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A retrospective on care and denial of children with disabilities inRussia
Stockholm University, Faculty of Social Sciences, Department of Social Work. Högskolan i Gävle.
2014 (English)In: Scandinavian Journal of Disability Research, ISSN 1501-7419, E-ISSN 1745-3011, Vol. 16, no 3, 229-248 p.Article in journal (Refereed) Published
Abstract [en]





In tsarist Russia, disability care was little developed, yet showed certain similarities with other European countries. Disabled children received support through charities and private philanthropy. The October revolution of 1917 proclaimed a better future for all the country’s citizens. Issues: How did the disability policy discussion change after the Russian revolution? Who took care of the so-called feeble-minded? What did this care consist of? Methodology: Study of political and scientific documentation of the period from the end of the 1800s to 1936, along with reflections on the ongoing situation found in the diaries of the head of one child institution, Ekaterina Gracheva. Outcomes: ‘Educable’ children received schooling, while ‘noneducable’ children were placed in separate institutions. This marginalisation was reinforced by the focus on the productive worker. Soviet Russia developed defectology as a science and increased the use of institutional solutions.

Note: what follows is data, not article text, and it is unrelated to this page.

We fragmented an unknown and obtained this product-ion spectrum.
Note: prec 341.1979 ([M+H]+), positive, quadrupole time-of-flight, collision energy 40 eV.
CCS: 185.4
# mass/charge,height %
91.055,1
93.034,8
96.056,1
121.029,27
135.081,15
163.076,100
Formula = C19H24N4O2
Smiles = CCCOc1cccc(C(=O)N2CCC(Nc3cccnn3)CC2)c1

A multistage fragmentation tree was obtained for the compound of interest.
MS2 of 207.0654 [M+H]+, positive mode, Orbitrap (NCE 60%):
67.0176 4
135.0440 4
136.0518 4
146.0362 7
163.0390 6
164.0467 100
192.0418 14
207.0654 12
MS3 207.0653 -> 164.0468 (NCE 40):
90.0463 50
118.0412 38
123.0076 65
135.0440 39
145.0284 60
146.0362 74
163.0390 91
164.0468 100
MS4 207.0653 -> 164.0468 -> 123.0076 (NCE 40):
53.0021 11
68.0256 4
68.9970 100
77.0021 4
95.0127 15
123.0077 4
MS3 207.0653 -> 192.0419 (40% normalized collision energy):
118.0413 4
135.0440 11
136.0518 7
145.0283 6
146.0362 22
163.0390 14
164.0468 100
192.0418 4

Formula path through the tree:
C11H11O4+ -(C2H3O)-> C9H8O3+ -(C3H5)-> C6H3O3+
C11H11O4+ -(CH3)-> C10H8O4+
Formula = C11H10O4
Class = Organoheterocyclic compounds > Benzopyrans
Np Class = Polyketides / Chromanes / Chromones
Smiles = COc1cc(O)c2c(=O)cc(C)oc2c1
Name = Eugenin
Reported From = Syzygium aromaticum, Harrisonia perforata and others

Keywords: child disability policy; feeble-minded; pedology; defectology; institutions;

Stalin’s constitution



Place, publisher, year, edition, pages
2014. Vol. 16, no 3, 229-248 p.
National Category
Social Work
Research subject
Social Work
URN: urn:nbn:se:su:diva-112075DOI: 10.1080/15017419.2013.861865OAI: diva2:777907
Available from: 2015-01-09 Created: 2015-01-09 Last updated: 2015-01-12Bibliographically approved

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